developments such as Ka-band antennas, feeds, HPAs, Receivers, High performance cables ,
waveguides, Power control, Converters etc including rain attenuation mitigation techniques such as
adaptive coding and modulation(ACM), rate reduction, automatic power control (APC) etc to suppress
the rain-fade column which is the main propagation impairment in the high frequency band [3].
Conclusion
Ka-band systems and technologies hold great promise for Africa in complementing the inadequate
terrestrial networks and ensuring that its nations are not isolated from the global economy and world-
wide communications network growth[1]. The Ka band spectrum has helped the satellite industry in
optimal utilization and availability of the Satellite frequency spectrum and management through digital
channelization and frequency re-use.of the ICT infrastructure, it is the corner stone for guaranteeing
universal access. Continuous proliferation of wireless and radio technologies urgently requires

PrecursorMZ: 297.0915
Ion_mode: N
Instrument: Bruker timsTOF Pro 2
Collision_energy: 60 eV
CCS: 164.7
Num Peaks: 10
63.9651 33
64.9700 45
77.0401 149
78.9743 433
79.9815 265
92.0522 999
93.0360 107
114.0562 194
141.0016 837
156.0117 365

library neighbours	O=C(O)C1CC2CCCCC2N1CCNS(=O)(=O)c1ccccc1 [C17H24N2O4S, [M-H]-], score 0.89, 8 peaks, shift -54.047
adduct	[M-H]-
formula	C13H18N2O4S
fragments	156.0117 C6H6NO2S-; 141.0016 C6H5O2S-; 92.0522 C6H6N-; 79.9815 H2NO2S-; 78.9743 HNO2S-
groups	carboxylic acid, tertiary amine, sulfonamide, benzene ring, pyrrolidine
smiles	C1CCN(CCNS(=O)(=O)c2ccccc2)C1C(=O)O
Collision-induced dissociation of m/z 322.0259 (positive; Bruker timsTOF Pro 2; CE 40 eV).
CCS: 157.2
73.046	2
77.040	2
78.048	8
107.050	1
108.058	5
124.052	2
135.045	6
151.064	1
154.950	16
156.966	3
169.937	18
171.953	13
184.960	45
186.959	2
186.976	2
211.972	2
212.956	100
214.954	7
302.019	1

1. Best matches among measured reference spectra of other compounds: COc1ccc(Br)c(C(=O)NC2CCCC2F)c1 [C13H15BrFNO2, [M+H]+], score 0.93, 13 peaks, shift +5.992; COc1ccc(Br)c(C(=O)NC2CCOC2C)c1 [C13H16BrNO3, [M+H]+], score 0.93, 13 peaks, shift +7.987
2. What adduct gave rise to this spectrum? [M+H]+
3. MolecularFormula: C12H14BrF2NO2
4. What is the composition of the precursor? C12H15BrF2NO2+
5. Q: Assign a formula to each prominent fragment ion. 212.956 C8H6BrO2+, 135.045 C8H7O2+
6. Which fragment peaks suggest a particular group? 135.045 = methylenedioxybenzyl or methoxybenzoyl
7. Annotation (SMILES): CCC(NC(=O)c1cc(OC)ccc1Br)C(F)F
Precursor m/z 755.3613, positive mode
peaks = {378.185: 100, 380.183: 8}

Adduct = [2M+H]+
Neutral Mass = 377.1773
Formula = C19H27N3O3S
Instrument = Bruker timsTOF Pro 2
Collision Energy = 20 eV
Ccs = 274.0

periodic review of the communications act, policies and that of spectrum management in tandem with
new technologies, innovations in spectrum management techniques, consumer demands for new
services, regional and international developments. Non-geostationary Ka-band satellites such as the
O3B Ka-band satellite designed for medium earth orbit offers lower latency and throughput equivalent
to an optic fiber cable system. NIGCOMSAT Ltd, as the first satellite operator to provide Ka-band
resources over African soil, will continue to drive the national ICT revolution by the provision of cost
effective and affordable solutions involving: broadcasting, seamless integration of telecommunication
connectivity and backbone and IP trunking, inter alia,by exploiting its Ka-band resource,
complemented by the other bands onboard NIGCOMSAT-1R and the future fleet of HTS satellites
over the African continent and the globe at large. Well implemented Ka-band multimedia services and
applications with international distribution networks and local service providers remains a key success
factor in driving the new and enhanced satellite service business including new market opportunities
such as Internet-in-the-sky, 3D Digital TV, HDTV,Videos-on-Demand , Interactive multimedia etc.
References
1. Lawal, L.S & Chatwin, C.R The Future of Wireless Communications in Africa,” Future Wireless
Networks and Information Systems; Lecture Notes in Electrical Engineering; LNEE. Volume 143,
243-251,(2012) DOI: 10.1007/978-3-642-27323-0_31, Springer Publication.